Dr. Carl M. Cousins, 84, of Philadelphia and formerly of Bryn Mawr, the first African American veterinarian to operate a private animal hospital in Pennsylvania, died Sunday, Dec. 4, of a heart attack at his vacation home in Pleasantville, N.J.

When he entered the field more than half a century ago, there were no African Americans studying, teaching, or practicing veterinary medicine in the state.

In 1960, Dr. Cousins passed the certifying examination and received his license to practice animal medicine. A year later, he established his own small practice, the Haverford Animal Hospital, in a beige building at 517 W. Lancaster Ave. Its success drew the attention of students interested in careers in laboratory animal medicine or veterinary medicine.

One of them, Reginald Royster, followed him into the field, and took over the practice when Dr. Cousins retired in 1994.

"Dr. Cousins was like a father figure and a mentor, and as the years went by, became a great friend," Royster said. "I love him dearly. We had a wonderful relationship."

In the 1970s, Gov. Milton Shapp appointed Dr. Cousins to the Pennsylvania Board of Veterinary Medicine, on which he served 12 years, including two as chairman.

He broke new ground as the first African American to serve on boards of examiners at both the state and national levels, his family said.

Born in Victoria, Va., to Lucious J. and Annie Dowdy Cousins, he was one of four siblings. His parents instilled in him the values of honesty, reliability, loyalty, respect, and hard work.

"Carl was taught to treat women like he treated his mother, and to love God with all of his heart," his family wrote in a tribute.

In 1948, he graduated as class valedictorian at Lunenburg High School in Victoria. He received a bachelor of science degree from Virginia State College.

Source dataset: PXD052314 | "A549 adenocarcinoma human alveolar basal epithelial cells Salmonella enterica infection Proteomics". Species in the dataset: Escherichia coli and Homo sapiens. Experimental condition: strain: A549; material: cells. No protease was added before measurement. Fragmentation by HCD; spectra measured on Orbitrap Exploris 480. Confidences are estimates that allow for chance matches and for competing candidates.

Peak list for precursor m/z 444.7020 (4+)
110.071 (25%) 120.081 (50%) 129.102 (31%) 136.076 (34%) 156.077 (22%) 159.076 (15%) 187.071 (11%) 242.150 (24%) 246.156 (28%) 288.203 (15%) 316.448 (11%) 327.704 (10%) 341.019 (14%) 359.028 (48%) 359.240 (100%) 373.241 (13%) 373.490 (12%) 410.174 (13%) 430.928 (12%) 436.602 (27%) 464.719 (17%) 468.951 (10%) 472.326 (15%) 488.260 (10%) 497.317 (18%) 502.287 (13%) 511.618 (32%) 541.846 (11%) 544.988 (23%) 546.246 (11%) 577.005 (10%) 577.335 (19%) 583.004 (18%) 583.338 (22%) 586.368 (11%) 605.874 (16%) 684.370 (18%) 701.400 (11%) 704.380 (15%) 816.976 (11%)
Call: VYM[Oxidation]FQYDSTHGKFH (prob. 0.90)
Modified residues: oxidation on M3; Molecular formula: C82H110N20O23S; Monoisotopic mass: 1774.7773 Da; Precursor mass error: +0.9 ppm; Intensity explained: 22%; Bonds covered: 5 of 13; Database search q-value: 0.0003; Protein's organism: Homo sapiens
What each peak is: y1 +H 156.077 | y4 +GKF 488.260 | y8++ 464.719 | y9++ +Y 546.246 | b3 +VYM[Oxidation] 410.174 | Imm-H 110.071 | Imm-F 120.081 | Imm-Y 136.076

At age 19, he was commissioned a second lieutenant in the Army. Starting in 1952, Dr. Cousins served two years of active duty in the Korean War.

After the war, he continued his studies at Tuskegee University, where he earned a doctoral degree in veterinary medicine. After graduating, "Doc," as he was called, was recruited by the University of Pennsylvania School of Veterinary Medicine as an instructor of small animal medicine and surgery.

Later, Dr. Cousins enjoyed being a guest lecturer and serving on various committees at the vet school. His passion for education kept him involved in medicine throughout his life.

He mentored students at Cornell University, Pennsylvania State University's Delaware County campus, Cheyney University, and Philadelphia and suburban public schools.

Royster, who was first interested in becoming a vet in the ninth grade, drew inspiration from Dr. Cousins. "We knew Dr. Cousins, so once I was able to drive, I came over to visit with him, and he let me watch and observe. He helped to direct my career," Royster said.

At the urging of the neighborhood in 1976, Dr. Cousins opened a second animal hospital on Fairmount Avenue in Philadelphia. The practice also was a training ground for new veterinarians.

When Dr. Cousins retired in August 1994, Royster took over the Haverford Animal Hospital. He still practices there. The Fairmount hospital was sold to another practitioner.

Dr. Cousins was a veterinary consultant for the Laboratory Animal Research Program at Bryn Mawr and Haverford Colleges.

He served on corporate boards including the Ralston Purina Advisory Board, Royal Bank of America Board of Directors, and the Bryn Mawr Hospital Foundation Board of Trustees.

He was a member of many veterinary organizations, the Ardmore Rotary Club, and the Main Line Red Cross.

He was a Mason and a life member of the Alpha Phi Alpha Fraternity and the Sigma Pi Phi Fraternity (Boule').

For 52 years, Dr. Cousins was a member of the Zion Baptist Church of Ardmore. He was a trustee for 38 years.

In 1962, he married Althea L. Edmiston. They had two daughters.

Besides his wife of 54 years, he is survived by daughters Kimberly Mary Cousins and Karen Anne Cousins; four grandchildren; five nieces; and three nephews. Three brothers died earlier.

A viewing from 8 to 11 a.m. Saturday, Dec. 17, will be followed by an 11:30 a.m. funeral at St. Sahag & St. Mesrob Armenian Apostolic Church, 630 Clothier Rd., Wynnewood. Interment is private.